Democracy, taxes and our legislators

February 17, 2007

I am always reading about how our legislators proceed in questions of taxes. I also read that these very same legislators set their earnings as our representatives. I read as well that on many occasions heated debates take place of what should be the minimum wage payable to a worker. And indeed the three issues, in my opinion, clash with the quality of our representatives as such.

The issue of taxes is something that reaches the limits of ridicule, if it were not for the exaggerated rate workers have to pay to the Treasury as compared with the obligation “imposed” to Chief Executives or companies and corporations. Indeed in proportion workers due to “their faculty of appointing their representatives” bear the brunt of the tax chain. And this does not appear to show signs of changing.

But when it comes to setting salaries for our representatives at parliaments, then the media do not echo any “heated debates”, it seems on this issue politicians of any trend do agree without any further ado. And I believe this is the only issue where politicians are effectively in agreement. And of course we pay those salaries they have agreed upon.

The most shameful of the three issues, the minimum salary, is something that does not bear any criticism in that it takes sometimes months and months of occasional debate, sometimes being left for the next elected legislature to decide.

Democratically speaking I would say that legislators should be consistent with their electors’ needs and their obligations ought to be explicitly manifested in their approval of either of the three issues mentioned above, to which end they should act as follows:

1. Taxes to be paid by electors in general should take into account that they are the weakest layer of our society. Companies and corporations to meet the highest rates in the tax scale. Executives with high salaries to be in between the two layers.

2. The salaries the legislators approve for themselves should never be higher than those collected by the average of workers. That is if legislators want to give themselves a new rise that new rise exactly should also be paid to their electors.

3. The minimum salary should be consistent with the actual cost of living and the members of each family.

This is one of the ways legislators have to convince their electors that they are effectively on their side of the fence.

Otherwise we will always think we are poorly represented.


9 Responses to “Democracy, taxes and our legislators”

  1. earthpal said

    It’s not just their salaries Jose. We the tax-payers are being made to top up our MP’s pensions due to an increasing deficit, despite the fact that other public sector workers are having their pension rights cut by those very same politicians.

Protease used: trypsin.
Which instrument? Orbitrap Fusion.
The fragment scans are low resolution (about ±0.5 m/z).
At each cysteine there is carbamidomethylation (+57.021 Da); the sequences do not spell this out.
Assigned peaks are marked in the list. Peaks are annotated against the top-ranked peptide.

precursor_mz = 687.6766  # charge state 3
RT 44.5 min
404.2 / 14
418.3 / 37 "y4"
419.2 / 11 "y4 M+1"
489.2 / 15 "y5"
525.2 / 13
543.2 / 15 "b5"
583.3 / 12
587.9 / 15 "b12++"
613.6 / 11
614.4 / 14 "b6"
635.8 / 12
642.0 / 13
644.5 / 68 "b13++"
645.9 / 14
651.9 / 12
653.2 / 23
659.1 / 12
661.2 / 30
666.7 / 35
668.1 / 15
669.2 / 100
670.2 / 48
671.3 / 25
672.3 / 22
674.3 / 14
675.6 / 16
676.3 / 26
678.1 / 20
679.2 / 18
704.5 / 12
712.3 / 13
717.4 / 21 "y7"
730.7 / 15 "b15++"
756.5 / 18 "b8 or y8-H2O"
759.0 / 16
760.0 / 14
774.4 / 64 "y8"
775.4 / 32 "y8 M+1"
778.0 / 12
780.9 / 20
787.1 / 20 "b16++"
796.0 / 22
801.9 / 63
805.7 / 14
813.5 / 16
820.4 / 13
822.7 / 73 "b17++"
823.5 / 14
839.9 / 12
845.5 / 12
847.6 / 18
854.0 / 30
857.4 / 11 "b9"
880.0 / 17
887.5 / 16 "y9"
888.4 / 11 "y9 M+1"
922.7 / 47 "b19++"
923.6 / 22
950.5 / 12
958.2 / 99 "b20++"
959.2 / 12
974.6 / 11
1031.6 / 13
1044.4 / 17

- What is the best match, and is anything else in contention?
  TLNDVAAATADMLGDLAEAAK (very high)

They clearly feel they are way above the people they are paid to serve.

  2. Jose said

    Indeed, earthpal. The giant mockery of democracy.

  3. Thanks for broaching the ‘Democratic Deficit’ topic in these last two posts.

  4. Richard said

    Ummmm…’the democratic deficit’…I sense a Chomsky influence there, 1loneranger…would you care to define what that means ?

  5. richard-
    I refer you to anitcant. I’m just learning. He’s the one with the experience.

  6. Dave On Fire said

    I agree. Indeed, why not tie MPs’ salaries to the median national wage? That would prevent them from forgetting the little guy (and it would save us quite a bit of money too).

    Richard: democratic deficit is simply a deficit of democracy. So many decisions are taken beyond the reach of any democratic control. Corrupt and inneffective national governments are part of this, but many of the entities that most influence our lives come from other nations or indeed from supernational entities like corporations, the UN and the IMF, over whic we have no democratic control. And what’s wrong with Chomsky?

  7. Jose said

    Nothing is wrong with Chomsky, Dave, on the contrary he is much admired here.

    And that side of politics which you mention and appears impossible to be dealt with – corruption – is an added value to the topic under discussion and the lack of control of institutions like the IMF or the World Bank – the UN I believe is another question because in my opinion it deserves a total overhaul or drastic changes – which makes them almighty under the close scrutiny of those who really move money around the world, our money unfortunately not theirs, are subjects of deeper consideration.

    Incidentally, I wonder whether this manipulation of money from taxes by the IMF and the World Bank does produce the sought results and whom those results go to.

    As Anticant says we need various blogs to discuss all these points in depth.

  8. anticant said

    Yes, and look where the arch-hawk Wolfowitz is now!

    I’m pondering over possible ways of “theming and streaming” our respective sites, and will post some suggestions in anticant’s arena soon.

  9. Jose said

    Good, Anticant. There’s much to be done yet. I’ll have a look on my side to see if I can find a good system for that idea.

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